I Told You So is a hilarious, bittersweet, and politically acute survival guide. In collected columns and routines, Kate Clinton gleefully details personal coping techniques tested over a lifetime. They're perfectly suited for political and cultural upheaval: wildcatting for democracy, curbing your cynicism, and changing the climate. Read them and you'll never be voted off the island.
From the Trade Paperback edition.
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Kate Clinton is a faith-based, tax paying, America-loving political humorist and family entertainer. She has worked through economic booms and busts, Disneyfication and Walmartization, gay movements and gay markets, lesbian chic and queer eyes, and eight presidential inaugurals. Clinton is author of What the L? and Don’t Get Me Started, has produced eight comedy collections and, two DVDs and has an active tour schedule. She blogs and vlogs regularly at kateclinton.com, and lives with her partner, Urvashi Vaid, in New York.
I Told You So was completed at the end of July 2008. This book is a
collection of columns from magazines, essays translated from earlycentury
Bloggerean, and material written especially for this compilation.
After I sent the document file of my book to my editor just by
warily pressing Send, I made a big flourish of checking off the last day
of my six-month writing schedule. I cleaned off my desk, filed two
trees’ worth of hard-copy rewrites, and turned my full attention to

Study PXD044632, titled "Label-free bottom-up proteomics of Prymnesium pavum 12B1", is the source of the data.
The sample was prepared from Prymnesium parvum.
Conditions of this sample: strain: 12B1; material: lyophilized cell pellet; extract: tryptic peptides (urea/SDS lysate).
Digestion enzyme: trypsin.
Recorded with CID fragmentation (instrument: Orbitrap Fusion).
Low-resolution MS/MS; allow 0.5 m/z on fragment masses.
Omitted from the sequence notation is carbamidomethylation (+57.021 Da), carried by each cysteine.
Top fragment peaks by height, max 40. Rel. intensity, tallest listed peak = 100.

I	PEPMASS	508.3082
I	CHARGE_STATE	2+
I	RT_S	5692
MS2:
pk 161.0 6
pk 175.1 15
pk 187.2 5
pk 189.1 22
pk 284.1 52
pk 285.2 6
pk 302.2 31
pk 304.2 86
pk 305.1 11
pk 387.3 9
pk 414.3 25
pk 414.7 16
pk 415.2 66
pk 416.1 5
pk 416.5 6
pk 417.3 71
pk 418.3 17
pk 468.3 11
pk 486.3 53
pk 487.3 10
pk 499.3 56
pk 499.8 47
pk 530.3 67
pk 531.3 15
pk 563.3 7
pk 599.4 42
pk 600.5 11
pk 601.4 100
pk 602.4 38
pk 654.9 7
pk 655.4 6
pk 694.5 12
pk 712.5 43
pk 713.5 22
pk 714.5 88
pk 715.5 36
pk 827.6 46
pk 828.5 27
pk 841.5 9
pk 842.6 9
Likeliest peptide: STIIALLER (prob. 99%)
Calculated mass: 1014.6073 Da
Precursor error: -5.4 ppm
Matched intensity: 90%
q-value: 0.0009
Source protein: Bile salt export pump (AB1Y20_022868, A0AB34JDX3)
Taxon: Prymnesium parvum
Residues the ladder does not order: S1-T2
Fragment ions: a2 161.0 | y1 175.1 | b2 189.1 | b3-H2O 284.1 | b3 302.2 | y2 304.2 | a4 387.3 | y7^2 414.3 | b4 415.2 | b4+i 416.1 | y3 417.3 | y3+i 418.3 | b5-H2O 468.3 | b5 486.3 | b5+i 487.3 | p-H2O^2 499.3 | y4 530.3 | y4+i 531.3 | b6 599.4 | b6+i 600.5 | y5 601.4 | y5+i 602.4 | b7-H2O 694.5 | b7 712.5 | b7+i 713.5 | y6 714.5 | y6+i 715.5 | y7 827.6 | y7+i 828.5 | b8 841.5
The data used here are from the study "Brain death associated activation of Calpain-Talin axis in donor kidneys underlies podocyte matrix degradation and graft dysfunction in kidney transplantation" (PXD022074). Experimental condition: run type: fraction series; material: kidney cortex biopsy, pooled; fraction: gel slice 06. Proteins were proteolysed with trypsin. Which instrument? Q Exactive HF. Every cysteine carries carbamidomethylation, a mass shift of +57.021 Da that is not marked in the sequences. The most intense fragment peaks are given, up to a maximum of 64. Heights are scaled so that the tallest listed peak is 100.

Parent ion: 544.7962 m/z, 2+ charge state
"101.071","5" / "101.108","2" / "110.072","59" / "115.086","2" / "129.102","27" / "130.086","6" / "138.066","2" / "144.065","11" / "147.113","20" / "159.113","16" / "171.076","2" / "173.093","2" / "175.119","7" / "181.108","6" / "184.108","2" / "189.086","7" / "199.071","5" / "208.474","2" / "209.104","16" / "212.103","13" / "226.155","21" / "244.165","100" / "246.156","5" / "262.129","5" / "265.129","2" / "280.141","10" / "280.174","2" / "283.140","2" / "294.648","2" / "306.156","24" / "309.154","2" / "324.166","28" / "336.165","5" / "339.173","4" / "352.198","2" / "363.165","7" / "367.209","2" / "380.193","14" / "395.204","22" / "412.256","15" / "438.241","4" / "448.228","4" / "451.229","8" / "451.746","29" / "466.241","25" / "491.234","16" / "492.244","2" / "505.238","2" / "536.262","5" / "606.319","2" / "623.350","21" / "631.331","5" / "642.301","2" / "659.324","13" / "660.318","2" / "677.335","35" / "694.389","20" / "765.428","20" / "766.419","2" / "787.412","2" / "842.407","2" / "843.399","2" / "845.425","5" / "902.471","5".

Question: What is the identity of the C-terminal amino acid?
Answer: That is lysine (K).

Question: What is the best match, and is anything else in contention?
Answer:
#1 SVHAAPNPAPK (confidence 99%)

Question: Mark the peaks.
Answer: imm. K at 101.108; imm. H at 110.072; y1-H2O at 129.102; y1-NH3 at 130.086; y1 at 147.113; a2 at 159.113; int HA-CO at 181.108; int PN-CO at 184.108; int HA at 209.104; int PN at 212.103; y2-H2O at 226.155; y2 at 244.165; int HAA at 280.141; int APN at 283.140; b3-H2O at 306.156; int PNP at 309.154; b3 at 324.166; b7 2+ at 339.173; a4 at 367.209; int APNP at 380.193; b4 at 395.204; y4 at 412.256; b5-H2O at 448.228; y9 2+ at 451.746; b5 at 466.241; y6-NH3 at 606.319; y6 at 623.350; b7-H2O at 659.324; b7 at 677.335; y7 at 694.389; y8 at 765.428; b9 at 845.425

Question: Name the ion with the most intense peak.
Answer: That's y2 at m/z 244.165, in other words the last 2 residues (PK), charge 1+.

writing for my summer show in Provincetown.
For more than twenty years I have performed in July and August
in Provincetown. I write something new every day, especially if the
weather is bad; I ride my bike down to the club and try the lines out
at night. My audience knows that a lot of the material is being workshopped
for the show I will take on the road in the fall. They know
because generally I tell them.
Some weeks a brilliant three pages of newly minted material becomes
an aside after only three shows. But other times a throwaway
line gets a surprising response and over a few performances grows to
a brand-new ten minutes. My audiences like being part of the process.
They often talk to me after a show: “When you said that, I thought
you were going to go this way,” as if the show were on MapQuest, but
then they finish with the perfect punch line that had eluded me. Since
I have joke dyslexia, they kindly point out when I have reversed setup
and punch line altogether. Or they tell me their stories. I take notes. I
promise them royalties.
My partner of twenty years has said to me after almost every show
she has seen, “Well, that was too long, but you need to do more political
stuff.” Over the years, and because of the world, I have become
more political. Actually I am a full-blown junkie. My shows reflect
that. On the Provincetown entertainment menu of drag shows, piano
bars, Broadway adaptations, theater, and comedy, I am the entrée
known as “that political one.”
In the past, doing a lot of political material for people on their
precious one- or two-week vacation in a resort town could be dicey.
They have been at the beach all day reading trashy beach books or
boogie boarding. They have not kept up. Some nights I felt that I was
anchoring a news show, not so much doing a comedy show. Instead of
laughter, I would hear, “I wish she had this on PowerPoint.”
The summer of 2008 was like nothing I had ever witnessed. It
was not just because critical mass had been reached in the possession
of personal handheld devices. Nor was it because the town mothers
and fathers had finally gotten some decent radio transmitters and
fewer people had to stand out in parking lots screaming into their